Read CHAPTER XVII. UNLOOKED-FOR AID of Wild Bill's Last Trail , free online book, by Ned Buntline, on

With their heavily-laden pack-horses, lengthy as their start was, the party under Chichester saw their pursuers plainly in their rear before the day was two-thirds passed, and Captain Jack, hurrying up the rear all he could, sent word to Chichester that the reds were gaining rapidly.

Chichester sent word back to press the rear forward at its utmost speed. He could see timber ahead, and if they could only reach it, they might be able to make a stand. Satisfied, from the report of Willie Pond, that over one hundred well-armed and well-mounted Indians were on his trail, fearful that many of his men would flinch in battle, he dared not, with the few that were true, make a stand on the open plain.

Had all been like Wild Bill, California Joe, and Captain Jack, he would have halted, rested his horses, and given the reds battle rather than fly from even treble his number. But he knew well that a few cowards would weaken the rest, and he wanted to get some shelter before he met such odds.

The timber was yet fully two hours’ ride distant, half of the pack-horses had given out and been left, and many of the mounted men complained that they could not keep their horses much longer in the column.

Sam Chichester had been obliged to slacken the pace in front, and the enemy were gaining so fast that the glitter of their arms, could be seen even and the dust-cloud that rose above them.

Suddenly another column of dust was seen, and this appeared to come from the direction of the timber, though south of the route the Black Hillers were taking.

“Men!” muttered Sam Chichester, “there’s no use in our running much farther. If that new cloud of dust is made by Indian’s, all that we can do is to sell our lives as dearly as we can. We will soon know one thing or the other.”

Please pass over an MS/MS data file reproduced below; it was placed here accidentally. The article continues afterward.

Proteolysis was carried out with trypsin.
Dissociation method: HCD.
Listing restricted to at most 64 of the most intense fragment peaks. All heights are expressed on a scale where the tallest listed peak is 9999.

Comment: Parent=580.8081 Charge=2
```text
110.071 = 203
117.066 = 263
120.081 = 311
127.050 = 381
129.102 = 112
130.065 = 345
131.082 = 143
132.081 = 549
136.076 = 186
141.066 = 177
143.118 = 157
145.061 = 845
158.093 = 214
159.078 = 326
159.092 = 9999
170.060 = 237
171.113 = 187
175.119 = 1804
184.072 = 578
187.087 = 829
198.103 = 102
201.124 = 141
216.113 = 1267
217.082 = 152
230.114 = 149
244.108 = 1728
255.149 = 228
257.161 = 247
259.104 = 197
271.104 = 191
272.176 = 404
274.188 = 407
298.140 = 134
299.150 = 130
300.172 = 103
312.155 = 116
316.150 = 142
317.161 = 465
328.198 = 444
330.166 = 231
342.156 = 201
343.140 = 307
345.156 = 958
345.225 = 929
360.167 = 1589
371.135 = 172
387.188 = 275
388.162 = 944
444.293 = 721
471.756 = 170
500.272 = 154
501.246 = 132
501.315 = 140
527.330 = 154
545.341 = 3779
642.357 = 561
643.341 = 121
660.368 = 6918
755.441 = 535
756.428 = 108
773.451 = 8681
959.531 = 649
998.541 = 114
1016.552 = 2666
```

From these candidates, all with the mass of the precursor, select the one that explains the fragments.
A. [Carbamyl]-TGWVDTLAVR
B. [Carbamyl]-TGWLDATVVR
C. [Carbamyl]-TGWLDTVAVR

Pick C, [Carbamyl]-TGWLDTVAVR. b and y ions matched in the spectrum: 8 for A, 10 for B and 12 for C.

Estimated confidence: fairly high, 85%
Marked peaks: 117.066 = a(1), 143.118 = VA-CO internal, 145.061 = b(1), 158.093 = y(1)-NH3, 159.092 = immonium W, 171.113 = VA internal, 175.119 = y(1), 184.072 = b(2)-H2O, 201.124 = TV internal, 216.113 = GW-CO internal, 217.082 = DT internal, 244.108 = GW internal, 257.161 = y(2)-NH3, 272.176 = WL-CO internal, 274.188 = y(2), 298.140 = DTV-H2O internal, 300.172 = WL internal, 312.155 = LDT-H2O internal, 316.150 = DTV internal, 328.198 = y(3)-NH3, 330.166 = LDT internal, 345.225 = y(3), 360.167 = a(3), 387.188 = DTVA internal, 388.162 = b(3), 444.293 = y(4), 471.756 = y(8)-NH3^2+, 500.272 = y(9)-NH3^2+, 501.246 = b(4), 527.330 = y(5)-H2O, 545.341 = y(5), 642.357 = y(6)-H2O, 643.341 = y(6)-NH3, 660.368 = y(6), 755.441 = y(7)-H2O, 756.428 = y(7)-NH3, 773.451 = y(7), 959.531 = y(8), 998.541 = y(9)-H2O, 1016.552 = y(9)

“They’re not on the line we’re taking. They can’t be coming for us,” said Captain Jack, who had ridden to the front. “They’re coming in our flank.”

“And night is coming, too,” growled California Joe. “If we can keep on for two hours more, we’ll have darkness to shield us, for no red will fight in the dark without he attacks, and has camp-fires to light up with.”

“We’ll keep them, on while an animal will move, and when we must, turn and fight for life or vengeance, if we must go under,” said Chichester. “Forward, men forward once more!”

Again Captain Jack took the post of honor, for such indeed was the rear guard in this case. Suddenly, on looking back, he saw that the Indians, instead of gaining, had come to a halt.

“They’ve given it up! they’ve given it up!” he cried, sending a messenger forward to Captain Chichester to slacken the speed of the column.

It was now almost sundown, and the men in the column, choked and thirsty, weary beyond expression, could hardly believe the news was true. They were soon satisfied, though, that it was; but it was not for an hour yet, when twilight was beginning to gather, that they learned the real cause of their present safety.

The Indians would have been upon them before night set in, had they not first discovered the nature of the dust cloud to the south-west, or rather who it was raised by. The field-glass of the Texan, even miles and miles away, had detected the flutter of cavalry guidons amid the dust, and showed that mounted troops were near enough to come to the aid of the Black Hill men before they could be crushed and their scalps taken.

So, much against his will, Persimmon Bill was obliged to slacken his pace, and soon to turn his course, so, as by a night march, to put his warriors beyond the reach of those who might turn on them.

When night fell, Chichester, joined by two companies of cavalry, bound for the Hills, under orders to join forces already on the way by another route, moved slowly to a camping-ground in the timber, for which he had been heading hours back.

The horses of the troops were weak from scant forage, and the commanding officer did not feel it his duty to wear them out chasing Indians, though he held himself ready to protect the mining party as long as they remained with him.

And they were just too willing to go on with such an escort, even with the loss of all the pack animals left on their trail; and had Persimmon Bill only halted, instead of falling back, he would have found that there was no danger of pursuit.

Chichester and Crawford, when they compared notes, and found not a man of their party lost, though half its property was gone, felt satisfied that it was no worse, for at one time it seemed to both that nothing was left to them but to sell their lives as dearly as they could.

In a well-guarded camp all were settled before the moon rose, and never was rest more needed by animals and men.